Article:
The Root of All Evil, Part Two
There were a number of interesting comments to yesterday's posting about premature optimization.
Several readers pointed out that there are various options we could take:
- Do nothing. Maintain backwards compatibility and spec incompatibility.
- Change the spec to exactly match the current implementation.
- Change the spec and the implementation.
- Make the weird behaviour a warning now and an error later.
- Fix the implementation to match the specification, but add another compiler switch to go back to the previous behaviour.
These all have various pros and cons, and even for a relatively trivial spec incompatibility such as this one, we think very hard about what the right thing to do is.
Option #2 sounded good, and I actually was an advocate of it for a few hours yesterday, right up until I dug into the optimization and discovered exactly what it was doing. If we were to change the specification to exactly match the behaviour, then the specification would read like this:
Implicit Enumeration Conversions
There is an implicit conversion from any "magic zero" to any enumerated type. "Magic zero" is recursively defined as follows:
- the integer literal zero, or
- any magic zero + - | ^ any compile-time integer constant expression equal to zero, or
- any compile-time integer expression * & any magic zero, or
- any magic zero / % any non-zero compile-time constant integer expression, or
- any magic zero * & any non-zero compile-time constant integer expression
This means for example, that (8*(0+(7-7))) is a magic zero, but (8*((7-7)+0) is not.
I think we can all agree that we don't want this nonsense in the specification. Changing the spec to exactly match the buggy behaviour leads to a crazy spec.
We could change both the specification and the implementation. We could, for instance, say that any compile-time constant integer zero is implicitly convertible to any enumerated type. This means that nonsense like (8*(0+(7-7))) is assignable to enum, but at least it also means that (8*((7-7)+0) is too.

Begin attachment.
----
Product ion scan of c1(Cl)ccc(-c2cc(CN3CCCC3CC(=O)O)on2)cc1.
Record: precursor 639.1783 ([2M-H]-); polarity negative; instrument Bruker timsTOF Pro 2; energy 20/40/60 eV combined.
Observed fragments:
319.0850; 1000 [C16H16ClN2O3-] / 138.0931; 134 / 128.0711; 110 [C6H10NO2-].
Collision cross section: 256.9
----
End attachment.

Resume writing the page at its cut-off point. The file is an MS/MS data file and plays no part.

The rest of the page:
Adding a new warning is a tempting idea, and we might end up doing it. Doing so means that it is easier to turn it into an error in a future release. New warnings, however, are expensive. They add new code paths to test, we have to test all the scenarios to make sure the warning always appears when it should, warnings have to be translated into a dozen languages, they have to be documented, the documentation has to be translated... it's not cheap.
Adding a compiler switch is also a possibility, but also expensive. The more switches there are, again, more code paths, more tests, bigger testing matrix, the switch has to be documented, and so on.
So now you see why premature optimization is the root of all evil. I've spent the better part of two days wrestling with this thing. Why? Because suppose one of these guys is in a lambda expression that needs to be translated into an expression tree. I want to make for darn sure that the translation is correct, and the more "optimizations" that happen before that transformation, the more the transformation is likely to be not as the user intended! But I can't remove the optimizations without breaking the type system!
UPDATE: The thrilling conclusion is that we have made all constant-according-to-the-spec zero integers convertible to any enum. This is a spec violation, but at least it is a consistent spec violation. In doing so I also introduced a bug, which I believe did ship to customers but which we have since fixed, whereby some "non-integer zeros" (like default instances of structs, or null references) were convertible to any enum. I apologize for the error.
I also challenged you folks to come up with a situation where this premature optimization can screw up definite assignment checking. Reader Carlos found two.
int aa; int bb = 12; int cc;
int dd = (aa * 0) + 12;
if (bb * 0 == 0) cc = 123;
According to the spec, aa should be flagged as "used before definitely assigned" (even though really it doesn't matter), but because the premature optimization throws away the aa, the flow checker never sees it. Also according to the spec, cc should be flagged as "used before definitely assigned" (even though it always is assigned), but because the optimization throws away the bb, the flow checker does not realize that the conditional is not a compile-time-constant.
The important thing here is not that the code gets it wrong. Indeed, one could make the argument that it gets it right. The problem is that it gets it right for the wrong reasons – it gets it right by accident, in violation of the specification. The definite assignment specification isn't supposed to be perfect, it's supposed to be practical and understandable and predictable and implementable. Undocumented extensions to it make it hard to know whether any two implementations of the spec will agree.